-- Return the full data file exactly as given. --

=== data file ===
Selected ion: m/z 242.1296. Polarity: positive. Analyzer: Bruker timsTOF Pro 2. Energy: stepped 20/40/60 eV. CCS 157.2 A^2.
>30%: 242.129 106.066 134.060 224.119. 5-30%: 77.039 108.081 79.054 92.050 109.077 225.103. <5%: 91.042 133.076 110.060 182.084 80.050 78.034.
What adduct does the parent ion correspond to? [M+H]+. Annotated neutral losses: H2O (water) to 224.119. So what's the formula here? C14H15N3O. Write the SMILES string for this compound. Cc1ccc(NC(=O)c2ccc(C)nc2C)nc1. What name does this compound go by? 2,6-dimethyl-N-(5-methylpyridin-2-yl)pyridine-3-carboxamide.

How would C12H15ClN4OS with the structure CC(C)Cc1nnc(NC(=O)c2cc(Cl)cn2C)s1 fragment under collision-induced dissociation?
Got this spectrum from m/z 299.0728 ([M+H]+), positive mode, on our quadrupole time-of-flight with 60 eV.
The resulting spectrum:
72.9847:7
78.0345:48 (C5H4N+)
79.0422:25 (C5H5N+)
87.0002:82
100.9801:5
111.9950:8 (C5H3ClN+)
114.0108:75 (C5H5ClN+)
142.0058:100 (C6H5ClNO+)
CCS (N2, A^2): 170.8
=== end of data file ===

Selected ion: m/z 242.1296. Polarity: positive. Analyzer: Bruker timsTOF Pro 2. Energy: stepped 20/40/60 eV. CCS 157.2 A^2.
>30%: 242.129 106.066 134.060 224.119. 5-30%: 77.039 108.081 79.054 92.050 109.077 225.103. <5%: 91.042 133.076 110.060 182.084 80.050 78.034.
What adduct does the parent ion correspond to? [M+H]+. Annotated neutral losses: H2O (water) to 224.119. So what's the formula here? C14H15N3O. Write the SMILES string for this compound. Cc1ccc(NC(=O)c2ccc(C)nc2C)nc1. What name does this compound go by? 2,6-dimethyl-N-(5-methylpyridin-2-yl)pyridine-3-carboxamide.

How would C12H15ClN4OS with the structure CC(C)Cc1nnc(NC(=O)c2cc(Cl)cn2C)s1 fragment under collision-induced dissociation?
Got this spectrum from m/z 299.0728 ([M+H]+), positive mode, on our quadrupole time-of-flight with 60 eV.
The resulting spectrum:
72.9847:7
78.0345:48 (C5H4N+)
79.0422:25 (C5H5N+)
87.0002:82
100.9801:5
111.9950:8 (C5H3ClN+)
114.0108:75 (C5H5ClN+)
142.0058:100 (C6H5ClNO+)
CCS (N2, A^2): 170.8